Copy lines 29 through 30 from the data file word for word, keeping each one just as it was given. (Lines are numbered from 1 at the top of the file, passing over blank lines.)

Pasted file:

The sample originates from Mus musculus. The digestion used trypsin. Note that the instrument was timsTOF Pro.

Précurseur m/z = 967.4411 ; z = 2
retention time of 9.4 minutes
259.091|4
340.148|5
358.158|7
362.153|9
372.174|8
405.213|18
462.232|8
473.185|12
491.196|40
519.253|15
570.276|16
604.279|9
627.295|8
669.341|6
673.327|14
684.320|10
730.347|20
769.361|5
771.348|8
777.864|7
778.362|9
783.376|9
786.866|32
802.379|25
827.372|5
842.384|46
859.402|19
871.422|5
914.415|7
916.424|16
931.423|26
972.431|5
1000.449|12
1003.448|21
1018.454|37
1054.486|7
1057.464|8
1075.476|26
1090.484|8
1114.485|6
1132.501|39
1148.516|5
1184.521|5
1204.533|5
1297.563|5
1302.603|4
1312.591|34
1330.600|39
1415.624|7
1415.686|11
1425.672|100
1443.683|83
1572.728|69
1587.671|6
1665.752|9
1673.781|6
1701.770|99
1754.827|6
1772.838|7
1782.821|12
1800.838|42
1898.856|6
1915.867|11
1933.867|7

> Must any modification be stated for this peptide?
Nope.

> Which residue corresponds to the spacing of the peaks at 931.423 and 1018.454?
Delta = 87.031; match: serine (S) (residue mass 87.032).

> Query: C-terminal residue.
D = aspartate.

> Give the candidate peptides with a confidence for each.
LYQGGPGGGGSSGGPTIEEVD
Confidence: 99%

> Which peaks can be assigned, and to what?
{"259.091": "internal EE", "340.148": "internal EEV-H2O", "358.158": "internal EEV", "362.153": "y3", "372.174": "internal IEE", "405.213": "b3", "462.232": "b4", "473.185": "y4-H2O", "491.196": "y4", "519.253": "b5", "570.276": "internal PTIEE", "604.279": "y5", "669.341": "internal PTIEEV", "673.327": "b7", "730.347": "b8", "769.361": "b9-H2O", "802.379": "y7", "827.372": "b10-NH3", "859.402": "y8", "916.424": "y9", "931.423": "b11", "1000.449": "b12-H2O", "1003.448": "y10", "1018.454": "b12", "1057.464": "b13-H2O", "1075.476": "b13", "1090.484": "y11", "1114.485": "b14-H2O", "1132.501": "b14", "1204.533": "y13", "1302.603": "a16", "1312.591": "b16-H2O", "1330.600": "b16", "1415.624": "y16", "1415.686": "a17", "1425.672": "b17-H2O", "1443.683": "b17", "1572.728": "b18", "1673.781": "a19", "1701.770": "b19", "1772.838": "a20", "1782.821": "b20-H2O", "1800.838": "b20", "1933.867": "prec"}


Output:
842.384|46
859.402|19